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In a previous post, I talked about how the God of the Old Testament is not a moral monster. In fact, God is better than you think—because he pursues you, even when you run. In this post, I want to kick off my series on defeater beliefs for Christianity by again considering the nature of the God of the Bible.In his Proslogion, the great philosophical theologian Anselm argued that God is the “greatest conceivable being.” That is, God is supreme in all the ways that a someone (or something) can be supreme, great, worship worthy, maximal, and so on. But, later (chapter  15) Anselm pushes our conception of God with these words:

“Therefore, Lord, you are not merely that than which a greater cannot be thought; you are something greater than can be thought.”

Not only is God the greatest conceivable being, God is even greater than our conception of him!

As a point of contrast, consider the pantheon of Greek gods that you find in (say) Homer’s Illiad. In theIlliad, the gods are (at times) arbitrary, aloof, deceptive, fickle, mean-spirited, selfish and petty. Yet (at other times), they are generous, compassionate, engaged, truthful, honorable, honest, and loyal. In short, they are a lot like you and me.

In fact, they are a lot like what we’d would expect if we “made up” a god. But the God of the Bible is not what we would expect. As C.S. Lewis argues, when considering the Being behind the moral law:[1]

“The Being behind the universe is intensely interested in right conduct—in fair play, unselfishness, courage, good faith, honesty and truthfulness.”

This Being is good, in fact the source of morality, but the goodness in view is not soft or indulgent. Rather, “It is as hard as nails.”[2] God’s goodness is hard—and this leads us to the problematic passages in the Old Testament (they are in the New Testament as well, but we’ll stay focused here!) that seem to impinge on the claim that God is good.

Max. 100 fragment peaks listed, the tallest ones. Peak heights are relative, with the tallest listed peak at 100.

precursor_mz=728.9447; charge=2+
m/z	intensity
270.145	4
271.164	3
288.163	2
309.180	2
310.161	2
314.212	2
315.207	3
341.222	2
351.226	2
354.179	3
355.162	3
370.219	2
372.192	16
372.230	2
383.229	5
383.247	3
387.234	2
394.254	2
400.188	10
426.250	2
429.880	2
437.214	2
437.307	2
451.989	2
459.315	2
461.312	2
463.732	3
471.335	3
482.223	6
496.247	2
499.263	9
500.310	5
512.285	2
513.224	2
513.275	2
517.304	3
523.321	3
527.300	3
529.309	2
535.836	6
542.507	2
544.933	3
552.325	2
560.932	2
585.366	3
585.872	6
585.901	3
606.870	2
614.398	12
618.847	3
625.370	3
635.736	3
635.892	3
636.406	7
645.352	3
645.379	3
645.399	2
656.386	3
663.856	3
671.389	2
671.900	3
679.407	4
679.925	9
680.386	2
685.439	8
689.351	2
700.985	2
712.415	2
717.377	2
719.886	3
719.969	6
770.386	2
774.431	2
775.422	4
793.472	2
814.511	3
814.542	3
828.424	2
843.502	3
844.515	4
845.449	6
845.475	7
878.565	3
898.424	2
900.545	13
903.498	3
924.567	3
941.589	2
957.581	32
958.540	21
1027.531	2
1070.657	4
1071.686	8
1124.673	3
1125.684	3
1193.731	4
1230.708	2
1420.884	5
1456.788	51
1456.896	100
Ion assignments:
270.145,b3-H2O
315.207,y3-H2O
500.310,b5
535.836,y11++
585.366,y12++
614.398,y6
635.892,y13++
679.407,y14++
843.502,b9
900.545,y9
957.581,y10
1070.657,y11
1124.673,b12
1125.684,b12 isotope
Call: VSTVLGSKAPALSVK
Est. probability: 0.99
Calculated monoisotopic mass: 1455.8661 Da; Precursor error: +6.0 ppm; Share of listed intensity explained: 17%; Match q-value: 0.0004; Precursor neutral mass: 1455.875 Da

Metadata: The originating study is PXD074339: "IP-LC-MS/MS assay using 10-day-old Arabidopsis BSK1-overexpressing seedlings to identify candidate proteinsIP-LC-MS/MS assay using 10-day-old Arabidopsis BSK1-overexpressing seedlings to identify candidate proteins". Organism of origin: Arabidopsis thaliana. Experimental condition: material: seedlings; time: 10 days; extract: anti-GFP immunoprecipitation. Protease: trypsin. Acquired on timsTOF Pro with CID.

To take one particularly knotty issue: When God judged the Canaanites to death, does he do so, as it might appear, arbitrarily?

The answer is NO for at least two reasons.

First, the fact is God waited 430 years because (according to Genesis 15:16) the sins of the Amorites [a Canaanite people group] had not yet reached its limits. In other words, in Abraham’s day, the time wasn’t ripe for judgment on the Canaanites (this is why God didn’t give the Israelites the land promised to them earlier); the moment wasn’t right for them to be driven out and the land to “vomit them out” (Lev 18:25) (so God was incredibly patient!)

Second, the fact is the Canaanites were an exceedingly wicked people. God tells Israel in Deuteronomy 9:5 that it was not because of “your righteousness or your integrity” but “ on account of the wickedness of these nations” that he was driving out the Canaanites. How wicked were the Canaanites? To cite one unpleasant example: they were regularly burning as sacrifices their children to the god Molech (not just infants, but children as old as four years old were burned in scolding cauldrons—and they would play flutes and drums so that the cries of the wailing would not reach the ears of the people).

So, God is not arbitrary. Contrast this view of God with that found in Homer’s Illiad, where we find the arbitrariness and fickleness of Zeus, Athena, Apollo and the pantheon of Greek gods. But the goodness of the God of the Bible is not a kind of soft sentimentalism, rather it is a hard, just, wholly other passion to protect and provide for his creation (which, when understood within the framework of the Bible’s story, includes the Canaanites, indeed, all the people of the earth).

My thesis: God is better than you think because he is, well, greater than our conception of him. In other words, we would never make up the God of the Bible, if we were starting from scratch. And here is the beauty: while initially this reality is terrifying, “the Christian religion is, in the long run, a thing of unspeakable comfort.”[3]

“Great is the Lord and most worthy of praise; his greatness no one can fathom.” – Psalm 145:3



[1] C.S. Lewis, Mere Christianity (New York: HarperOne, 2001 edition), 30.

[2] Ibid.

[3] Ibid., 32.

Originally post and other posts can be found on Paul Gould’s blog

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